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Thursday, October 04, 2007

Saudi royal family scared of terrorists?

Earlier this week, Saudi Mufti Sheikh Abd Al-'Aziz bin Abdallah Aal Al-Sheikh issued a fatwa prohibiting Saudi youth from engaging in jihad abroad. According to MEMRI, the fatwa comes
against the backdrop of a recent public debate in Saudi Arabia regarding the involvement of Saudi nationals in terrorist activities throughout the world. The debate was triggered by numerous news items indicating that Saudi nationals were participating in terrorist operations in Iraq and in the Nahr Al-Bared refugee camp in Lebanon.
Michael Jacobson at Counterterrorism Blog indicates that the fatwa is important for a number of reasons:
First, it helps corroborate a number of statements made recently by US government officials about terrorists and terrorist financing emanating from the Kingdom.


The Grand Mufti’s statements were also notable for another reason. The Saudis are generally reluctant to concede either that Saudi Arabia is a source of terrorism or that Saudi counterterrorism efforts are inadequate.


Finally, with the fatwa, al-Asheikh provided a rare glimpse of transparency into the effectiveness of Saudi efforts to combat terrorism and terrorist financing. The State Department’s 2006 “International Narcotics Control Strategy Report,” an annual report which covers money laundering and terrorist financing, gives a sense of the difficulties in assessing Saudi efforts from the outside.
I would add another reason why the fatwa is important. I think it shows that the Saudi royal family is afraid that an army of ex-Saudis abroad is being built up against them by Osama Bin-Laden (whose original complaints were all against the Saudis) and others. And because of that, as a westerner, I cannot celebrate this fatwa. Let's look at the fatwa:
"In the past, we and others have warned against leaving the country [i.e. Saudi Arabia] for this purpose [i.e. jihad], since the situation was not apparent, the conditions were complicated, and [the sources of authority] were not clear. These young people's rebellion against their rulers and their 'ulama, as well as their leaving the country in order to engage in the so-called jihad outside Saudi Arabia, have caused great evil, including the following:

"1. Disobedience of their rulers and causing them harm, which is a grave sin, as the Prophet said: 'He who obeys an amir - it is as if he obeyed me, and he who does not obey an amir - it is as if he did not obey me'... The evidence for the prohibition on rebelling against a ruler is abundant.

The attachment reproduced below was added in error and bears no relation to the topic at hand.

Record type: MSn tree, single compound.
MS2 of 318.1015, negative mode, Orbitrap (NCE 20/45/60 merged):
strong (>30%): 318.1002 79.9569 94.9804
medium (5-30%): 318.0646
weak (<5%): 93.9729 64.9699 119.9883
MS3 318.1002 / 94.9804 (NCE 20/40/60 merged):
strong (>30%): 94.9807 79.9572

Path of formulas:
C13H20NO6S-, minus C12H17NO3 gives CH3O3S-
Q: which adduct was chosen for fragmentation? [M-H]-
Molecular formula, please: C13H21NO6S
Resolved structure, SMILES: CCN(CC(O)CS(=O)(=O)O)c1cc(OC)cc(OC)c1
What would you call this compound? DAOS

"2. It has been found that many of the young people who left to engage in what they thought to be jihad violated their rightful oath of allegiance [bay'a] to the ruler of this pure country - an oath regarding which there is a consensus among all the figures of authority. [Violating this oath] is forbidden, and is a grave sin...

"3. [These young people] have been easy prey for anyone seeking to corrupt the country and to exploit their [religious] zeal - to the point where they have become walking bombs, killing themselves to accomplish the political and military aims of suspicious elements.

"4. [These young people] have been exploited by outside elements in order to shame this pure country, to inflict damage and suffering upon it, to let its enemies prevail over it, and to justify their greed regarding it. All this is extremely dangerous, because the actions of [these young people] harm the Muslim nation - this damage harms [our] peaceful and serene country [Saudi Arabia]. By their actions, [these young people] are weakening the country and its people."


The mufti continued: "It is well known that jihad is an issue that is the [exclusive] prerogative of the ruler, and that he is the one charged with the obligation to prepare for it and to train the military. The ruler also has the right to dispatch the forces, to declare jihad, and to determine its target and the proper time for battle. All this is in addition to other issues pertaining to jihad, all of which are the [sole] responsibility of the ruler... Among all the Muslim faithful, it is established that jihad can only be waged by order of the imam, and under his banner...

"Thus, setting forth [to wage jihad] without authorization by the ruler contravenes the principles of shari'a and constitutes a grave transgression. Whoever incites these [young people to engage in jihad] is either an ignoramus... or one who is fully aware of the situation and who seeks to inflict damage on this country and its people."
In other words, there's nothing wrong with Jihad if the King wants it. And if the King wants it, he hasn't told anybody.

I think the Saudi royal family is trying to reign in its terrorist exports before they become an army poised against it. It may be too late.


At 1:19 AM, Blogger Unknown said...

This is nothing new, there have been previous fatwas and Wahhabi written books to distance themselves from Al-Qaeda, Bin Laden, and other Qutbist-inspired groups, using as one of their main arguments that while supporting jihad, their methodology is different, and they do not support the takfiri extremists (for obvious self-interest reasons). The most obvious such Saudi we're-so-misunderstood-and-antiterrorism book that comes to mind is The 'Wahhaabi' Myth by Haneef James Oliver

I recommend reading the book for understanding and with discernment.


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